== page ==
Stephen Fishbach's Survivor Blog: In Defense of Michele's Win and That 11th-Hour Twist
The Survivor: Tocantins and Survivor Cambodia: Second Chance blogged season 32 for PEOPLE
Stephen Fishbach was the runner-up on
“I call it ‘being cool.’ Just not ticking people off.” –Judson “Fabio” Birza, winner, Survivor: Nicaragua
On Wednesday’s Survivor finale, Michele Fitzgerald took home the million dollars, the title of Sole Survivor – and, most importantly, the final Fishy.
The finale – like this entire crazy season – was filled with explosive moments. Aubry’s fire almost extinguished itself at the final four. There was Neal’s bitter exit when he was pulled from the jury. And of course, we said a tearful goodbye to Mark the Chicken.
But the episode ultimately belonged to Michele, who won challenge after challenge and made a passionate argument to the jury that she wasn’t just another hanger-on.
More than a Number
Michele’s biggest challenge was to explain why, after weeks in the shadows, she deserved the win. As Julia put it, “You were the weakest link on the Beauty tribe, and in the first half of the game you got really lucky then the merge happened, and you became a number.”
Neal made the same point in his vicious parting words: “You came into this game thinking you’re a badass bitch, but you’re more like a cute little puppy, still suckling at the teat.”
Neal’s words had all kinds of canine comparisons, but he missed the most accurate one: Michele was an underdog. As a former juror myself, I know that the jury roots for the little guy. Michele just needed to give Jason and Julia and Scot enough of a reason to write her name down.
She admitted she came into the game weak and attributed part of that to being on the nebulous “Beauty” tribe. But, she said, “When I figured it out, I think I was able to excel in it.”
“I believed in myself and I trusted myself and I remained happy and positive,” she said, in her tearful closing words.
It was enough.
The Geek Warrior
Michele’s major competition in the finale was Aubry, who described her game as “a potpourri of Survivor triumphs and mishaps.” Aubry had a slow start this season, with an early game breakdown that allegedly almost saw her quit. But as the season progressed so did her skills, until she and Cydney were together calling every shot.
As Debbie put it, she metamorphosed from a “neurotic nerd” to a “geek warrior.”
Aubry had a superb Tribal Council, fluffing Debbie and challenging Michele’s ignorance.
Most importantly, she owned her game. “After the merge, I was on the right side of every single vote,” Aubry said. “I got to be the person people came to make a decision.”
The third finalist, Tai, struggled to explain his erratic strategy. As often happened throughout the season, just when Tai needed to be most eloquent, he choked. He seemed to realize that he needed to justify his Scot blindside, but he could never find the right words.
Worst of all when Debbie asked Tai if he had multiple personalities, he denied it. Don’t you know Debbie of all people is going to respect multiple personalities?!
I think Tai was really hurt by not being a native English speaker. Survivor is a highly verbal game, and that’s especially true at the final tribal, where you have to somehow answer questions thoughtfully and eloquently while placating a lot of angry jurors. I could barely do it in my native tongue on my season; I can’t imagine trying to go through that in French.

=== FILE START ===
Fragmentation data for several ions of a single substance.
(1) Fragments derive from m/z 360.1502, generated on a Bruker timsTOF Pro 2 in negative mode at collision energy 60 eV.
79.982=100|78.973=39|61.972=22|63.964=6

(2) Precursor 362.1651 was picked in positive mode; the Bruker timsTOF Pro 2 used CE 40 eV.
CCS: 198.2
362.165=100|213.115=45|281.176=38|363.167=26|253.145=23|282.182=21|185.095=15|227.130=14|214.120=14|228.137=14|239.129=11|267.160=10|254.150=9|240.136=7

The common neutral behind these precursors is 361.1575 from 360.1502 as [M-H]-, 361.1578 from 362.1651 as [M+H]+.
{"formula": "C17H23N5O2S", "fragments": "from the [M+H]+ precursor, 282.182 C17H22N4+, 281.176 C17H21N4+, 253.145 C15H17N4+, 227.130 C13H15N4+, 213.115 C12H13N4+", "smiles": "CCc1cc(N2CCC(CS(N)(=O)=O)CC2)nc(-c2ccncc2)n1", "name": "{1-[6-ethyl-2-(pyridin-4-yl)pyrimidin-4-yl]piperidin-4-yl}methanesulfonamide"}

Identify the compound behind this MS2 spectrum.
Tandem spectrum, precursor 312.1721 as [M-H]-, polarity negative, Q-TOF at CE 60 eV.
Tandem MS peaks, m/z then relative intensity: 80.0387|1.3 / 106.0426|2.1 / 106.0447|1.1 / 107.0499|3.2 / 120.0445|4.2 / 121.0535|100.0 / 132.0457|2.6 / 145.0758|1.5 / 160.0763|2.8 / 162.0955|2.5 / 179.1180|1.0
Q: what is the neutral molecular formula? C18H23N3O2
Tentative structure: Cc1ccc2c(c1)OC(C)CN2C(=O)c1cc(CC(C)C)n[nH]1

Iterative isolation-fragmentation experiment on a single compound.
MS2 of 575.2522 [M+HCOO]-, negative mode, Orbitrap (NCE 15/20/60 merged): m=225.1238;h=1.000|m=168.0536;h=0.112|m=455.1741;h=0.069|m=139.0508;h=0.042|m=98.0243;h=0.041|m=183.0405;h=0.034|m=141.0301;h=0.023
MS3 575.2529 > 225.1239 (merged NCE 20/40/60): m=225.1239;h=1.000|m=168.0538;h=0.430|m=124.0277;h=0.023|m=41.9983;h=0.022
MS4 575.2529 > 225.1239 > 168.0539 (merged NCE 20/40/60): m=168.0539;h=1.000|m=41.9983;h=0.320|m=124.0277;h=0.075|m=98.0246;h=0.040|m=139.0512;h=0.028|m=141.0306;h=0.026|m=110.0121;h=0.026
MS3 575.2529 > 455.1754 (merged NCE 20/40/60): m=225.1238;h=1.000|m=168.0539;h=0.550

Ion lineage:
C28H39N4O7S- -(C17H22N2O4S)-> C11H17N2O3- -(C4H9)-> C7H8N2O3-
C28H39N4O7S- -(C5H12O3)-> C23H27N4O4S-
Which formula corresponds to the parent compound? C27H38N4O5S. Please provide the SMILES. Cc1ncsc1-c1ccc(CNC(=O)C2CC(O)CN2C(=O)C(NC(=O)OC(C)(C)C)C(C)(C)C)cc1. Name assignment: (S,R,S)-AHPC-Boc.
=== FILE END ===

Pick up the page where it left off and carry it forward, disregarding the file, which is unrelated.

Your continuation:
So Tai, welcome to the No Votes club!
RELATED VIDEO: Survivor‘s Tai Trang Talks About What He Thinks Happened to Mark the Chicken!
A Surprise Twist
The big surprise in the episode was the final twist, as the contestants competed for the right to remove a jury member.
Some fans hated the twist. One friend told me: “There’s a sense that it’s unnecessarily cruel to take away the one thing one of these jurors are still here for. Fans are also worried about how that could crush someone’s chances in the end.”
I thought the twist added a nice strategic wrinkle. The power was a real prize worth fighting for, but not something that would rob a truly deserving player of a victory or a spot at the finale.
(A challenge advantage, which gives a contestant an almost unbeatable advantage in a subsequent immunity challenge, is more unfair to the other players – and drains the finale of drama.)
Plus removing a jury member is the ultimate test of social dynamics. How do you remove the perfect juror? Michele got it just right tonight.
What Makes a Winner?
There’s already a little backlash against Michele’s victory, with some viewers claiming Aubry was robbed.
But winning Survivor is only rarely about being the “best” Survivor player, whatever that means. Survivor is a game filled with luck, with vendettas, with the vagaries of human emotion. It’s about being likable to the right people at the right time, winning crucial immunities and somehow connecting in just the right way.
The best comparison I can think of is to a large poker tournament. Top-notch poker players almost never win the World Series of Poker. There’s just too much luck involved. However, they do outperform other players on average and often wind up at final tables.
Michele got the right hands, at the right moment, and played her cards perfectly. As she summed up her own game: “I made little adjustments here and there and fought my way to my spot here. And when I needed to win challenges, that’s exactly what I did.”
And regardless of whether you’re happy with this season’s victor or not, in the end we’re all just water hyacinths. We floated along with this season for a while, and while we say farewell now, we have some great memories.
Survivor: Kaoh Rong airs Wednesdays (8 p.m. ET) on CBS.